12: "It's a Good Idea!"

I keep a list of random thoughts and ideas for this project.  One of the things on that list was to "make something intangible, tangible".  I had also wanted to make a film about "ideas" so I took both concepts and smashed them together.  This film is my version of the formation of an idea, from conception to birth.

All ideas begin in a very dark place.  They are crude and clumsy at first but can mature very quickly.  They can also be stubborn.  Or go off on tangents.  Ideas face obstacles and adversity.  They can also be dormant for long periods of time.  Sometimes, a random event of fate can be the magic spark an idea needs to set it off again.  Other times, the idea needs TLC and time to grow.

In any event, no matter how great your idea is, it's completely worthless unless it's shared and acted upon. Once it's out the world, that's when it's truly born.  Anything before that moment of birth is a strange, but necessary, incubation period and I really tried to paint a picture of what that incubation period looks like.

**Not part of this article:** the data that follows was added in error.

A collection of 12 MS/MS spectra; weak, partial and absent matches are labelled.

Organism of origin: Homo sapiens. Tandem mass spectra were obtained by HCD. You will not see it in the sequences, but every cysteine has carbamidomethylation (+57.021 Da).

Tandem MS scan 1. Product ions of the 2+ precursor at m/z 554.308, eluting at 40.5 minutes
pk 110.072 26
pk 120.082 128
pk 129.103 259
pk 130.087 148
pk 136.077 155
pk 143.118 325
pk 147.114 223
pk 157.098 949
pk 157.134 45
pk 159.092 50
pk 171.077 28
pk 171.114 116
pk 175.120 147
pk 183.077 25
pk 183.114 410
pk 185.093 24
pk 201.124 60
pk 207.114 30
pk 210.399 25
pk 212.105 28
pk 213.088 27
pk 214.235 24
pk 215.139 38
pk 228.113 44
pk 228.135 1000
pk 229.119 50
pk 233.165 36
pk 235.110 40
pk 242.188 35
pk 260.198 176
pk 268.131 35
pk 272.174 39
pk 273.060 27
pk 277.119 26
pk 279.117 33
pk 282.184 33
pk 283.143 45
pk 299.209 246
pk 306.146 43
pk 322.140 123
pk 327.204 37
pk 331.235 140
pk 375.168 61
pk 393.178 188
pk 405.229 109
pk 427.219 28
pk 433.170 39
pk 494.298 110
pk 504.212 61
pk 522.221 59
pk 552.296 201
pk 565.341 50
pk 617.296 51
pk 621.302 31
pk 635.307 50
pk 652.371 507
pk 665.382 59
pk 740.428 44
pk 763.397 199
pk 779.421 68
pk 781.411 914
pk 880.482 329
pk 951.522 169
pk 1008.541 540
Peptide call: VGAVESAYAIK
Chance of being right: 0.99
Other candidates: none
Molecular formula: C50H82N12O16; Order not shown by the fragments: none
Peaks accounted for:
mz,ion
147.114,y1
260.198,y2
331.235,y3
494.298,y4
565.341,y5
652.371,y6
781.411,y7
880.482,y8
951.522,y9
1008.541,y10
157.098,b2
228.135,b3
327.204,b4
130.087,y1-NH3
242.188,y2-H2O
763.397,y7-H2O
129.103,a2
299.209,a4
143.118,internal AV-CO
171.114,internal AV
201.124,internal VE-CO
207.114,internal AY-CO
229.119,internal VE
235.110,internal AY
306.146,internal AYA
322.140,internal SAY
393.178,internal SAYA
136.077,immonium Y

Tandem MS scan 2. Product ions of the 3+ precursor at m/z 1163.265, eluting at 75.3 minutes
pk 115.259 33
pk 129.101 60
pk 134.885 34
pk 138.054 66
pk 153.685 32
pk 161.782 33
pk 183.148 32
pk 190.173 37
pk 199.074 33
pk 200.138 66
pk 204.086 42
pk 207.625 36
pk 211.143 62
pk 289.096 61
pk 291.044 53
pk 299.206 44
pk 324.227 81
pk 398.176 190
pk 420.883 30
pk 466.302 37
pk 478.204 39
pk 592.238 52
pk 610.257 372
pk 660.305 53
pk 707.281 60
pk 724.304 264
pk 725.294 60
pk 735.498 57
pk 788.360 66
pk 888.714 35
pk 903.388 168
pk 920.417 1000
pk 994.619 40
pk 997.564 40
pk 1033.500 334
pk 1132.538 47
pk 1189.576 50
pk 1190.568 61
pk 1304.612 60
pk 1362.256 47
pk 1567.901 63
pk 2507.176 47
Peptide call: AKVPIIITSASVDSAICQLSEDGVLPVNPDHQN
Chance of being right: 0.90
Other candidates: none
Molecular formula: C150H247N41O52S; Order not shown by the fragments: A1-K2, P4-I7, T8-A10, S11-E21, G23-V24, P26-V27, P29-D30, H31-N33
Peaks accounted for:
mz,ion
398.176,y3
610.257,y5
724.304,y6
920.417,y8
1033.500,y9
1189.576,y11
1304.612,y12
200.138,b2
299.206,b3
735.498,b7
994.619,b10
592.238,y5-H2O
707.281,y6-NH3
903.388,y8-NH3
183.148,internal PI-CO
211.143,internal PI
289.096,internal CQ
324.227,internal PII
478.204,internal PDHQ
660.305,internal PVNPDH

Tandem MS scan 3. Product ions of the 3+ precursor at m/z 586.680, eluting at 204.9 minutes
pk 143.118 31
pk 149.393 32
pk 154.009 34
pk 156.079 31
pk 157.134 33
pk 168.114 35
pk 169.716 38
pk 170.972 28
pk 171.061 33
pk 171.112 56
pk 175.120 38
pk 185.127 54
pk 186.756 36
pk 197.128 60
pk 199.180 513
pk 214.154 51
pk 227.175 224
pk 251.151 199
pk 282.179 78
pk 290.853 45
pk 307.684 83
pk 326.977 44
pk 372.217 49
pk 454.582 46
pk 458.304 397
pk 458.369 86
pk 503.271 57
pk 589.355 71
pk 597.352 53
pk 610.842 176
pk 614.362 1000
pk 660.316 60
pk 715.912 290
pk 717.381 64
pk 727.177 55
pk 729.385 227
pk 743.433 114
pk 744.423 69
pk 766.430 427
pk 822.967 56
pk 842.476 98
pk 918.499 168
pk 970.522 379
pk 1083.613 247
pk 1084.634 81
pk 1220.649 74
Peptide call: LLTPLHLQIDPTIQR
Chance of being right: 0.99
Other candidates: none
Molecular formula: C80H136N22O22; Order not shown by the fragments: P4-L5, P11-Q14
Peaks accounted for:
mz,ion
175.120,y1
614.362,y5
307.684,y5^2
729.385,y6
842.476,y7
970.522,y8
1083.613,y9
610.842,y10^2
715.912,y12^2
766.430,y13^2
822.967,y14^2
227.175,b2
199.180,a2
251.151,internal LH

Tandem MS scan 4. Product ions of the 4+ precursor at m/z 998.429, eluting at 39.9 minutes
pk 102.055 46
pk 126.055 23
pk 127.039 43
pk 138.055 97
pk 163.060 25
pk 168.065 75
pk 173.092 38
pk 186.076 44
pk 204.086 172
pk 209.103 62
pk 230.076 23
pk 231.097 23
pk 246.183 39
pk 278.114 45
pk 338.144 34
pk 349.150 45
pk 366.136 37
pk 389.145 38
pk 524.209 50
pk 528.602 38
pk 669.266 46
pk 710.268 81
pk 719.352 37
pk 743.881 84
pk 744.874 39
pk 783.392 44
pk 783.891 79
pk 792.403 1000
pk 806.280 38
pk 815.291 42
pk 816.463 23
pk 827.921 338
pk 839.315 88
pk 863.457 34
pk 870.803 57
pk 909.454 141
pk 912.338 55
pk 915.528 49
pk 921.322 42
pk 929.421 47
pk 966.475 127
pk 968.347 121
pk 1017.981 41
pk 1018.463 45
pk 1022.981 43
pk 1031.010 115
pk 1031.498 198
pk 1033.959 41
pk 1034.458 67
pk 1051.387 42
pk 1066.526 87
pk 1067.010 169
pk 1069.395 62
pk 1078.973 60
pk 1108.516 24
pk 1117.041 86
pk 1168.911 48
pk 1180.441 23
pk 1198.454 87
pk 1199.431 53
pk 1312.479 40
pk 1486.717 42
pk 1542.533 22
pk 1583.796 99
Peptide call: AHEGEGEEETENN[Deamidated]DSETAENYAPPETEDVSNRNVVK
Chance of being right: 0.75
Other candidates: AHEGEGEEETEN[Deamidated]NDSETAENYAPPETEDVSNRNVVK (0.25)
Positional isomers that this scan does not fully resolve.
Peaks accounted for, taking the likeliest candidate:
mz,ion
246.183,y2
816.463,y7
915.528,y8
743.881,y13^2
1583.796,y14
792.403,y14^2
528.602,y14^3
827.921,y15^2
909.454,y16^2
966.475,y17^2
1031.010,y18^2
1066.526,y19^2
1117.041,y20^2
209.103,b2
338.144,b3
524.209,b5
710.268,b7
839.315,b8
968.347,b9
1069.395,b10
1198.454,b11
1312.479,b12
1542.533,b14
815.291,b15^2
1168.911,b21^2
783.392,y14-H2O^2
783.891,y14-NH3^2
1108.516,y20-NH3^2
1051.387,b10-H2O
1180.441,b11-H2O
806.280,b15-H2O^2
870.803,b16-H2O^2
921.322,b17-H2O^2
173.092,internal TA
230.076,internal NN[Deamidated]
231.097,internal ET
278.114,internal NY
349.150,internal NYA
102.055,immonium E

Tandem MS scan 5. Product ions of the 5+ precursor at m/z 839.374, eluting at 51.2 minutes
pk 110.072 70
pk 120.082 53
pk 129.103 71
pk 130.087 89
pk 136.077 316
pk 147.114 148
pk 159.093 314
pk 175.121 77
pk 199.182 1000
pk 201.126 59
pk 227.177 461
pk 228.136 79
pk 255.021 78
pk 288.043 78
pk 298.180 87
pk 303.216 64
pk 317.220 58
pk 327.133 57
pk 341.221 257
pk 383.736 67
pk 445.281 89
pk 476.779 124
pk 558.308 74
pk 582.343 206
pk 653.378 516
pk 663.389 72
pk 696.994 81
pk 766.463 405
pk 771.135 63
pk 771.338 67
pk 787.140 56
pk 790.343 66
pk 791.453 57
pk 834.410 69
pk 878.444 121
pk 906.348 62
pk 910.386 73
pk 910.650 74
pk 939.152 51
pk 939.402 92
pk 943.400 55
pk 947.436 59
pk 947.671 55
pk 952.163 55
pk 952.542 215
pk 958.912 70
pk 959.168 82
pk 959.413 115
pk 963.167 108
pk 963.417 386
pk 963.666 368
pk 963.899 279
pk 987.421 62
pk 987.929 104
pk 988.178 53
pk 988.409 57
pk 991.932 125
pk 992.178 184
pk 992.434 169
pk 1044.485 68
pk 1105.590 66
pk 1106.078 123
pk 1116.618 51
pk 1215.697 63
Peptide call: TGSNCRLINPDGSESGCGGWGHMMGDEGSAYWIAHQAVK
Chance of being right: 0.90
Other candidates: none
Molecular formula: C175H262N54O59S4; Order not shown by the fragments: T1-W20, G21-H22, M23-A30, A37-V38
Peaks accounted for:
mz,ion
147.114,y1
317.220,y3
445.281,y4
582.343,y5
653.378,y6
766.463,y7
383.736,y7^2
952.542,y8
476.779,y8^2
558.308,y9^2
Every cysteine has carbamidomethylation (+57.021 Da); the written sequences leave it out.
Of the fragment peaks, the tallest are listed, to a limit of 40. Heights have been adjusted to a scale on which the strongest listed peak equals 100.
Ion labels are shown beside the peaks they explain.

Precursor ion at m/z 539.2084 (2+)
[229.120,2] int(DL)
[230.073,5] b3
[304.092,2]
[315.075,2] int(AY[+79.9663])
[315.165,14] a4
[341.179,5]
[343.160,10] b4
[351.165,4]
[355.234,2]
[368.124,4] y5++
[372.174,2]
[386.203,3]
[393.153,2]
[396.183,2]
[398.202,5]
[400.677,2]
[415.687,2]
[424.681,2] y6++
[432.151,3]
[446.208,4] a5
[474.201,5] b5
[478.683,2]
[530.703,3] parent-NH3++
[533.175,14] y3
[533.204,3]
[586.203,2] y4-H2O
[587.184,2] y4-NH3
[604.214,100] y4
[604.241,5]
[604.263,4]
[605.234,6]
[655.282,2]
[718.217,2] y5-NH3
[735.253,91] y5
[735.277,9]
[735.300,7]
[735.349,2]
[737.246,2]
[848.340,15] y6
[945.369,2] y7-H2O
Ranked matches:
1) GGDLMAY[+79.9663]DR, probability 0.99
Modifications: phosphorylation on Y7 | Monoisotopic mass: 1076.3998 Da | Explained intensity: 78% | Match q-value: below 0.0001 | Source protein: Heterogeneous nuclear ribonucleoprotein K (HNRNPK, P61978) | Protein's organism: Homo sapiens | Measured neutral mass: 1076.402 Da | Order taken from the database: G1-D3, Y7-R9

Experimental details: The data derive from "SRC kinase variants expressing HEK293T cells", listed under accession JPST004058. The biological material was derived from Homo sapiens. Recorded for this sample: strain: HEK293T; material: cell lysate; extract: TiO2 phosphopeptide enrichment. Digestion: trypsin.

I used Post-It notes to make the compartmentalized grid in the film:

I knew I wanted black squares on a black background but black Post-It notes aren't easy to come by.  After going to several art stores and office supply stores, it was clear that black Post-It notes are not an item that's in demand.  So I did the next best thing and got the urine-yellow kind that everyone has and stuck them to a sheet of similarly piss colored poster paper.  I could make it black on black later on and I only spent $21 in the process.

I did most of the Post-It animation with a fan and an air can:

When the "idea" first appears in the form of a crude circle, I wanted the reveal to feel like it was affected by the wind.  For that, I used a pile of salt on a black background and sucked the salt pile away with a vacuum cleaner nozzle:

A final note: I will probably never use China Markers again for animation.  I usually like to draw with them because they are ultra smooth, kind of like a crayon.  The lines can get really think and messy, which is great for rough drawings on large pieces of paper.  For smaller, more precise shapes, it was definitely the wrong choice.